Feb 27, 2012

The Politics of Friendship

There I was, standing outside Government House at Paddington two Sundays ago, waiting for Premier Anna Bligh to kick this state election into gear - when my phone beeped with a text message.

It was an essay of an SMS from a dear friend of mine, and it left me as white as a bleached sheet under a UV light.

I won't include the full details, because I adore this friend of mine and I want to try repair any damage to our longstanding friendship. But in summary, they hurled invectives and vitriol at me, accused me of being jealous of their career/financial success, slammed me as being politically biased and declared they would be defriending me on Facebook and didn't care if we ever spoke again.

Then Anna Bligh drove out of the Government House gates, and I had to go and be a journalist. A biased one, apparently.

What was the cause of this outburst from my friend? What had I done?

Well, friends, I had done what I realise now was Mistake 101 of social media - I got into a political discussion on Facebook.

My friend had updated their status complaining about the private health insurance means test legislation passing through the federal lower house. A few people had weighed in agreeing that hospital waiting lists would blow out under this move. I left a message saying while I accepted that point, it did strike me as problematic that people earning less than the $83, 000 cut-off had to subsidise healthcare for those earning much more. I said that a public health system should cater for anyone who wants to access it, even the very rich. But I added that money gives those people a choice that others (who may work hard also, but just be in professions that earn less) don't have.

At least, that is what I can recall stating. I can no longer access my actual comments because my friend made good on their threat and defriended me.

How do you write the emoticon "sadface" into a blog?

Last week, hours travelling on the campaign bus between destinations afforded me a lot of time to think about what I'd written, and how I'd managed to so badly offend my friend.

To be labelled politically biased upset me greatly. I work very hard to ensure all of my reporting is as objective as possible. I have no party affiliation; and have friends and acquaintances with views across the political spectrum. My father, for instance, would have no problem with me telling you that he is a great admirer of the work of John Winston Howard.


I get envious of other people's money sometimes, but I'm generally OK with what I've got. I've had a stupidly fortunate life. I know ultimately I've chosen to be in the profession I'm in, even if I could have used my brain and education to get into a more lucrative one.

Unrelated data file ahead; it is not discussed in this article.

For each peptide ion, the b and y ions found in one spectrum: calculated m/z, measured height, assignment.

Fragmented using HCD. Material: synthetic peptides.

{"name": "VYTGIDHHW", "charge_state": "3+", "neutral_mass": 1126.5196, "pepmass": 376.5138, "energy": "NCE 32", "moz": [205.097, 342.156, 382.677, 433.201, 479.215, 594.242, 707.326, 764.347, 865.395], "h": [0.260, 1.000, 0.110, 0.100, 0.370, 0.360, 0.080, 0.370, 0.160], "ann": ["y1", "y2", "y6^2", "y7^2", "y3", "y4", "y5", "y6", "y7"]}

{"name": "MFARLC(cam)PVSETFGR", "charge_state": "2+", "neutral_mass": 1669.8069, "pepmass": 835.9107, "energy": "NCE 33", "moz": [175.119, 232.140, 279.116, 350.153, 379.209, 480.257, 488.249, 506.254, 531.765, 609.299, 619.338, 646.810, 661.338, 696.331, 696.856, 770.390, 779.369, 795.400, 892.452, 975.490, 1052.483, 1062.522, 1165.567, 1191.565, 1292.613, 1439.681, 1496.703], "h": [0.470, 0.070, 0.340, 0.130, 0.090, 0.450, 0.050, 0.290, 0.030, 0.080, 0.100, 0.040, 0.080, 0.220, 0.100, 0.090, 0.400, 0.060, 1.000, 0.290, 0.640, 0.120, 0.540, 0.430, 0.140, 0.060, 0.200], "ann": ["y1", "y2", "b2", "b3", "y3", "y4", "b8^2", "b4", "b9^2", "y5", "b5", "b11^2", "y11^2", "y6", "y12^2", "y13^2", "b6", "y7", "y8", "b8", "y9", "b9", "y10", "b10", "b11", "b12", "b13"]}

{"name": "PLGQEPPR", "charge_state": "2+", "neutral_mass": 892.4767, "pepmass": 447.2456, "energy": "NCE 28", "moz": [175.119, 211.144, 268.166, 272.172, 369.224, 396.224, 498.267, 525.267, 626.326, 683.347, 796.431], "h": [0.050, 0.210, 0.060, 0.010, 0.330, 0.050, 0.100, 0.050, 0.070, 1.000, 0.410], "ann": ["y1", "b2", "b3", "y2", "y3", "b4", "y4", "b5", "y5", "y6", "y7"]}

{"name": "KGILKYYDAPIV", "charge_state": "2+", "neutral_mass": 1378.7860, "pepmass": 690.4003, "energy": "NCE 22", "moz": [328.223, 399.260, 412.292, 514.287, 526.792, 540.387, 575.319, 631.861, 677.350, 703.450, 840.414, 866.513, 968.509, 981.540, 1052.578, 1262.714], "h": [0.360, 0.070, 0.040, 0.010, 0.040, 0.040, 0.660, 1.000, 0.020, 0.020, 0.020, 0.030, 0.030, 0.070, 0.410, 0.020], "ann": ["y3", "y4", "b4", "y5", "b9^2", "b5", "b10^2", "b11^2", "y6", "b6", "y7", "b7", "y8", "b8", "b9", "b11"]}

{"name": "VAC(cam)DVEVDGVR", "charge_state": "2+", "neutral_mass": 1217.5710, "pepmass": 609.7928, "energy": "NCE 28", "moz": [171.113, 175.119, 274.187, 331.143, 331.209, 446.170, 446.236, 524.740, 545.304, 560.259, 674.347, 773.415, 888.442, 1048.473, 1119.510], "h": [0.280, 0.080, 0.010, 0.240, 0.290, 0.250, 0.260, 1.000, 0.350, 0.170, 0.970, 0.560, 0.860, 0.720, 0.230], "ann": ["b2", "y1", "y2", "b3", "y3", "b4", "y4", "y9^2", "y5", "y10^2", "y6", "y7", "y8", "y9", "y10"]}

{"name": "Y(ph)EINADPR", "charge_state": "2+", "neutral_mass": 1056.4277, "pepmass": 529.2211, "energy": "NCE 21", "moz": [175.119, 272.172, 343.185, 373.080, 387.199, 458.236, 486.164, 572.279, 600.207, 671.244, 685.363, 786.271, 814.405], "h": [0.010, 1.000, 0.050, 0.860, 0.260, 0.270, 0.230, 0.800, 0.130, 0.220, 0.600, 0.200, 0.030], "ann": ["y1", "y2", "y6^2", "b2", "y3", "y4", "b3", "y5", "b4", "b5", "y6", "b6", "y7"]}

I've always tried to put truth at the centre of everything - but if I can say one thing about growing older and do more journalism-ing, is that there really is no one particular "truth". Unless it's evidence-based, peer-reviewed, scientific fact - it's often not much more than opinion. 


I've always admired my friend's drive and success, and I've never resented them for it. But it seems what I thought was a relatively throwaway remark about the nature of healthcare, was taken as a very personal attack on their life choices and philosophies.

Truth, or opinion? Talk about a political divide.

My friend has yet to respond to any of the messages I have left asking to talk. I hope that they do. I don't think petty politics is worth losing a grand friendship. But maybe that's not my choice anymore.

Am I the only one to experience something like this? Was it my fault - for expressing a view, or for expressing it specifically on Facebook? Can you ever be friends despite your politics? And if you can - how?


  1. I think your point was entirely sensible and your friend obviously has an issue with having money if making a statement about poor people not paying for the rich to take out private health insurance. But to then go into the territory of "Nat is jealous" and then "Nat's opinion makes her work as a journalist biased" is what wonk/tragics like to call "the unhinging".

    I don't think you've done anything wrong and I hope that your life is better without such horrible people in it (some friend they are if that's how they're going to behave).

    1. Should read:

      "I think your point was entirely sensible and your friend obviously has an issue with having money if you making a statement about poor people not paying for the rich to take out private health insurance is going to set them off like that".

  2. Sounds like they've had an issue for awhile, and probably that issue is entirely theirs. I've got friends - and ones I treasure though life tends to get in the road - who have polar opposite beliefs to me in regards to spirituality and politics and generally we have a laugh about our differences through taking cheap shots occasionally.